Art 3001 Rome Studio (4 credits*)Instructor: Maria Park
This studio, which focuses on the problem of the contemporary in art and visual culture, is designed to support a critical approach in the development an artistic practice and in preparation for senior thesis work. Through a conversation framed by theorists such as Giorgio Agamben, Henri LeFebvre, Lewis Mumford, and Jean Baudrillard, students will examine notions of the contemporary as it impacts the agency of art in culture. Students will address as well the aestheticization of material and social reality through a method of inquiry that questions both the attributions and appearances of style in contemporary art. Resonances of the contemporary will be sought out within a range of historical and contemporary works of art, design, and architecture, in Rome as well as other art centers in Italy and Switzerland. Class meetings will be comprised of presentations, discussions, group and individual critiques, studio visits, and field trips. Studio criticism and reviews are supplemented by local and international artists as part of the visiting artist series in Rome. Emphasis is divided between work accomplished in the studio and work executed in the environs of the city. At the end of the semester, the students will have opportunities to exhibit work produced in this course.
Art 3001 Rome Studio (4 credits*)
Instructor: Luana Perilli
The aim of the course is to help students to grow and mature both in the art making process and in the development of individual paths of artistic exploration. This is done by offering technical support and demonstrations about different techniques, contemporary mediums, and visual languages and through feedback that will be given by art professionals in Rome in the second part of the semester. Students will meet all the different professionals that make up the art world, become informed and confident about displaying and discussing their work as well as have the possibility to seek out new opportunities.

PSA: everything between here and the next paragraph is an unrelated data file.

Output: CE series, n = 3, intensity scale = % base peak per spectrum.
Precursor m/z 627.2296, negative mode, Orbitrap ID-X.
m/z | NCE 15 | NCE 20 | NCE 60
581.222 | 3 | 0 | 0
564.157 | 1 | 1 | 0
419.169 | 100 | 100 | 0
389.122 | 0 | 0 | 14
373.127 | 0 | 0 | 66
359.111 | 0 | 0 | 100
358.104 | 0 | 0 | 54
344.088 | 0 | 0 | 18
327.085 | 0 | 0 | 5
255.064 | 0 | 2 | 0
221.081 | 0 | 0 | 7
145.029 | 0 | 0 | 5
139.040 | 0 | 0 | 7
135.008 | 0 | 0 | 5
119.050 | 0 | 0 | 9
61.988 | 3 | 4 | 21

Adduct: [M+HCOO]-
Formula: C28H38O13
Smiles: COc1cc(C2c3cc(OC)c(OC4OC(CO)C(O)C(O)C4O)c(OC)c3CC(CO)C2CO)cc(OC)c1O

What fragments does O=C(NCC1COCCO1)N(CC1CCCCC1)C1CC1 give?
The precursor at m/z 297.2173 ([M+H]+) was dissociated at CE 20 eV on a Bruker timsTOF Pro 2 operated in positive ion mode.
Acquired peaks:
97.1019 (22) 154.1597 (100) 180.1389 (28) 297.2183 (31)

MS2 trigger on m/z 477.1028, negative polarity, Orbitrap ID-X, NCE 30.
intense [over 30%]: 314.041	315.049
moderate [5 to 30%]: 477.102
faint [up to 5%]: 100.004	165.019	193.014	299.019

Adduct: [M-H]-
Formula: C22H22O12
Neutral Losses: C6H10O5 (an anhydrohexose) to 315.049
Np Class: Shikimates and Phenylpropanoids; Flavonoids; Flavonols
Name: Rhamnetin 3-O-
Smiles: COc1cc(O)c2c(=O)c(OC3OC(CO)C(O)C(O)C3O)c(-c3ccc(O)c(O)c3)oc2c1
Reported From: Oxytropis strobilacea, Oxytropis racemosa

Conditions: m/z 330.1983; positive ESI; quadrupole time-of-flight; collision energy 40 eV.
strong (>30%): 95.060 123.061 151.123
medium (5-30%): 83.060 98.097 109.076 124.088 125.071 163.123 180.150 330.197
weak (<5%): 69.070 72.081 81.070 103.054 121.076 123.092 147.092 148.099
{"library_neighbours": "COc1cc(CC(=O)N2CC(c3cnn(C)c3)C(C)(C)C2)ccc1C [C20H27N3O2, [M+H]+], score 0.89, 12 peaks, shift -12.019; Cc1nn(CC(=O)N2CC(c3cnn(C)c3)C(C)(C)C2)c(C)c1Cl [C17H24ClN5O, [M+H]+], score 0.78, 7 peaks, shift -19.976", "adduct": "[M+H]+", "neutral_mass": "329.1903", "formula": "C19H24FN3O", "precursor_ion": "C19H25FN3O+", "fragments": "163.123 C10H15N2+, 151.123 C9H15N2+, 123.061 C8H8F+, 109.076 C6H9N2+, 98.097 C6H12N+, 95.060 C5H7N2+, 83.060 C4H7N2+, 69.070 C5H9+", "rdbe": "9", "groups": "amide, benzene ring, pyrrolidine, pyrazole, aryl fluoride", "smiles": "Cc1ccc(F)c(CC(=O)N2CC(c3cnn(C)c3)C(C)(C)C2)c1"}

*Required of majors and visiting students accepted to specific art, architecture, or urban studies track.
ART 1504 Introduction to Drawing in Rome (3 credits)
Instructor: Maria Park
This course introduces students to principles and techniques of visual representation. Emphasis is on the use of drawing for the development and refinement of visual expression. Using both traditional and nontraditional drawing approaches, students will work on drawing assignments and projects around the city of Rome while addressing various conceptual concerns on ideas surrounding the visual representation of information and experience. The approach to the course this semester will proceed along the following integrated lines of inquiry: form/field, stasis/event, and nature/culture. We will examine relationships between these pairs as oppositional, reciprocal, and convergent as a way of orienting ourselves in Rome and its environments. Students will explore various media such as charcoal, chalk, pencil, pen, and ink, and the projects will navigate between observational and conceptual drawings. Course readings will suggest possible approaches to these projects. This course assumes no prior knowledge of drawing.